Sitton v. Print Direction, 312 Ga.App. 365, 718 S.E.2d 532 (2011).
Factual Background Edit
Plaintiff Sitton was fired from his job with Defendant Print Direction, Inc. (“PDI”), after Defendant Stanton discovered that Sitton was working with one of their direct competitors. Defendant discovered this disloyalty by accessing Plaintiff’s email on the computer Plaintiff used for work. Plaintiff subsequently filed suit against his former employer for invasion of privacy and for computer theft and computer trespass in violation of OCGA § 16-9-93. Defendants brought counterclaims based on Plaintiff’s alleged breach of duties to the Defendants. The trial court awarded damages to the Defendants in the amount of $39,257.71. Plaintiff appealed.
Appellate Court Proceedings Edit
Under Georgia law, “computer theft” is committed by one “who uses a computer or computer network with knowledge that such use is without authority and with the intention of taking, obtaining, or converting property of another.” A person commits “computer trespass” when he “uses a computer or computer network with knowledge that such use is without authority and with the intention of” deleting any computer program or data; obstructing or interfering with use of a computer program or data; or altering, damaging, or causing to malfunction a computer, computer network, or computer program. Finally, a person commits “computer invasion of privacy” when he “uses a computer or computer network with the intention of examining any employment, medical, salary, credit, or any other financial or personal data relating to any other person with knowledge that such examination is without authority.”
When the Plaintiff started working for the Defendant, he was given a copy of Defendant’s Employee Manual, which provided that “[e]mployees may not take an outside job . . . with a customer or competitor of PDI.” The policy also acknowledged the need for Defendants “to be able to respond to proper requests resulting from legal proceedings that call for electronically-stored evidence” and provided that for this reason, its employees should regard “electronic mail left on or transmitted over these systems” as “private or confidential.” Plaintiff was offered a computer for use at PDI, however, he opted to bring his own laptop to connect to Defendant’s servers. Upon suspicion of Plaintiff’s improper activities, Defendant Stanton entered Sitton’s office, moved the computer’s mouse, clicked on the email listing which appeared on the screen, and printed certain emails from Plaintiff relating to a job for a competitor. These emails were not sent using Plaintiff’s work-issued email account.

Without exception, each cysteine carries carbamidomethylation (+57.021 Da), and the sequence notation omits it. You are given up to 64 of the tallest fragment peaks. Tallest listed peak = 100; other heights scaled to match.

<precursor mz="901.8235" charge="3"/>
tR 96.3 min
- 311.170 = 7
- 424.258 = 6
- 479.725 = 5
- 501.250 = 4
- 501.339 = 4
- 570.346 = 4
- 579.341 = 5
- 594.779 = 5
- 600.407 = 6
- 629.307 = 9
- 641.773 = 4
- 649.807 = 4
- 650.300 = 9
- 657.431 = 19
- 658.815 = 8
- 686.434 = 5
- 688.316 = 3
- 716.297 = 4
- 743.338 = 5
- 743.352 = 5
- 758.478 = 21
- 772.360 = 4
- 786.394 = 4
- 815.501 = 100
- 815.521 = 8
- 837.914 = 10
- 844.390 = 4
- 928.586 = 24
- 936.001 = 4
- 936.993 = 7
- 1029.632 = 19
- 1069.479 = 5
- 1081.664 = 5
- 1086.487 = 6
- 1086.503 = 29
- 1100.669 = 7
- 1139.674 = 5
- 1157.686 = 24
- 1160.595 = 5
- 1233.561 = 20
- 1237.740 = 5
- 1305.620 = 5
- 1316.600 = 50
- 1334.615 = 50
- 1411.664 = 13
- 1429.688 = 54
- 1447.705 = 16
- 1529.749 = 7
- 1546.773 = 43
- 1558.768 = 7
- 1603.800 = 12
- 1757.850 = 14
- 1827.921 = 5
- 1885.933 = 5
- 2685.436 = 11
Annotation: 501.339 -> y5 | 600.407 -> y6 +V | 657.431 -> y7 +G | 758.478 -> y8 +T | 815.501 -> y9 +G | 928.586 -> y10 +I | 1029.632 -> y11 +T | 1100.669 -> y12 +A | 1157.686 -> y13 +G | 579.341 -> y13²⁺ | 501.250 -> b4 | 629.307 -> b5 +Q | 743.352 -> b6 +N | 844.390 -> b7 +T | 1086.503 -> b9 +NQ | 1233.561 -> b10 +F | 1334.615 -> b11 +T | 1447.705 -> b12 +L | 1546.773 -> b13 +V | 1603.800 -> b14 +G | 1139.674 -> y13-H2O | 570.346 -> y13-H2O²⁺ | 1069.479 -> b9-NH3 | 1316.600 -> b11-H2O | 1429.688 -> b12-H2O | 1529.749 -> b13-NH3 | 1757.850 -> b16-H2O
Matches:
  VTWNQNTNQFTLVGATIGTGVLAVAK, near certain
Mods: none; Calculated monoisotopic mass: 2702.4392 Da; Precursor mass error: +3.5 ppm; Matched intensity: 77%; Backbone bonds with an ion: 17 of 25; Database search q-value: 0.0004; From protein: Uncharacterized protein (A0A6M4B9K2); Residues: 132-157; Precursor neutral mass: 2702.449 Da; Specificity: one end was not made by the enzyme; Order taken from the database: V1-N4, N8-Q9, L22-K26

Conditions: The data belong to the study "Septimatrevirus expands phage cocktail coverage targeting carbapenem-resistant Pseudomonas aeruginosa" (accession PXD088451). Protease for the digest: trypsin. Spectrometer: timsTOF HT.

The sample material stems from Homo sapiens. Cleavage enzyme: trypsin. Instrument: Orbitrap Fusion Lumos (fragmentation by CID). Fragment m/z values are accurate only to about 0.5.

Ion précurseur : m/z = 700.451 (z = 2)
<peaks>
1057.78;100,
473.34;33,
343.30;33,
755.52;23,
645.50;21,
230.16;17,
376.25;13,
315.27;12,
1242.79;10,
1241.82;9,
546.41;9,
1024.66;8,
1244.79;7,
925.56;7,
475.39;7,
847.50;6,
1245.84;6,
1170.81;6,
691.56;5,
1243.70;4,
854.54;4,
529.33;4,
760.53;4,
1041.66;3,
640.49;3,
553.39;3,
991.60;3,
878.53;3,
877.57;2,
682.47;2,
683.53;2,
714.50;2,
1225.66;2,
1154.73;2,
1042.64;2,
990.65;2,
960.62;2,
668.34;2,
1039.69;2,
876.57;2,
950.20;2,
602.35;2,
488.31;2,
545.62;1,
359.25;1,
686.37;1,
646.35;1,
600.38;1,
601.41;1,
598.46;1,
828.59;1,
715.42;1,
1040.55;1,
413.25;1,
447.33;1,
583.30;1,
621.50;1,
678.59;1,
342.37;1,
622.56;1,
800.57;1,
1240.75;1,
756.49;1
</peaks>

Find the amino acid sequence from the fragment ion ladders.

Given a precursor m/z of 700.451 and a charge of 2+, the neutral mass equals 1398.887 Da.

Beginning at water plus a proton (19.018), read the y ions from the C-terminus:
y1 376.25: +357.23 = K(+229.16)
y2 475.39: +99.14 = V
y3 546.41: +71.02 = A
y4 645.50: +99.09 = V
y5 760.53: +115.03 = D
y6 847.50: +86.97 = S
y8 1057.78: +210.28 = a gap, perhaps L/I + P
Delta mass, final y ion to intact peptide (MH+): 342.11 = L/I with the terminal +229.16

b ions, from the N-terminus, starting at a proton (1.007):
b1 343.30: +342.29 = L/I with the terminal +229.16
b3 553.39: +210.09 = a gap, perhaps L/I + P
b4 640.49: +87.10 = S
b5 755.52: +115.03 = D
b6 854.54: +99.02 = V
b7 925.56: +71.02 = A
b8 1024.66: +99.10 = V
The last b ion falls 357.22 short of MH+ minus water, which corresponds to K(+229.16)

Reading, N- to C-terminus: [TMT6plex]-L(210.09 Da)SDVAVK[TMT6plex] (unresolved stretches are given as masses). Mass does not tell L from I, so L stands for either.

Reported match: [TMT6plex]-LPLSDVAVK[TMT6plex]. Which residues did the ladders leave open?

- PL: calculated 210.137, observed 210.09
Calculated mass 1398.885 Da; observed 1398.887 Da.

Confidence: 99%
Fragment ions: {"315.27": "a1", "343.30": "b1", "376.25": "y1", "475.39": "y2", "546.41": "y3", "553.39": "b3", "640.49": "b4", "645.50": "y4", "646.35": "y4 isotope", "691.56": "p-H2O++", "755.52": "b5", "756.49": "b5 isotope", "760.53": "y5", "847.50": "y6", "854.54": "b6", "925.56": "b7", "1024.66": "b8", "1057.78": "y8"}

In addressing the Plaintiff’s claims, the court noted that the evidence failed to show that Defendants’ use of the Plaintiff’s computer was “with the intention of” performing any of the acts prohibited by the applicable statute. Defendants were only concerned with Plaintiff’s work with their competitors and any other potential breaches of loyalty or of their policies, they had no intention of deleting anything, interfering with anything, or otherwise converting Plaintiff’s property. Similarly, Defendant did not access the computer “without authority” as the trial court had determined that the computer use policy found in the Employee Manual covered the access by Defendant.
While Plaintiff contended that the trial court erred in ruling against his claim for invasion of privacy, the appellate court noted that “[t]he ‘unreasonable intrusion’ aspect of the [tort of] invasion of privacy involves a prying or intrusion, which would be offensive or objectionable to a reasonable person, into a person’s private concerns.” Even if the Defendant’s access of Plaintiff’s emails could be seen as surveillance, it does not rise to the level of an unreasonable intrusion upon Plaintiff’s seclusion or solitude, because Defendant’s activity was “reasonable in light of the situation.”
There are some shocks, inconveniences and annoyances which members of society in the nature of things must absorb without the right of redress. Accordingly, the trial court’s ruling against Plaintiff’s claims was affirmed. With regard to Defendants’ counterclaims, the appellate court agreed with the trial court that Plaintiff was an employee and therefore owed a duty of loyalty to the Defendants. The evidence in the case showed that Plaintiff had brokered more than $150,000 in print jobs through one of PDI’s competitors alone — more than enough to substantiate the damages awarded to the Defendants by the lower court.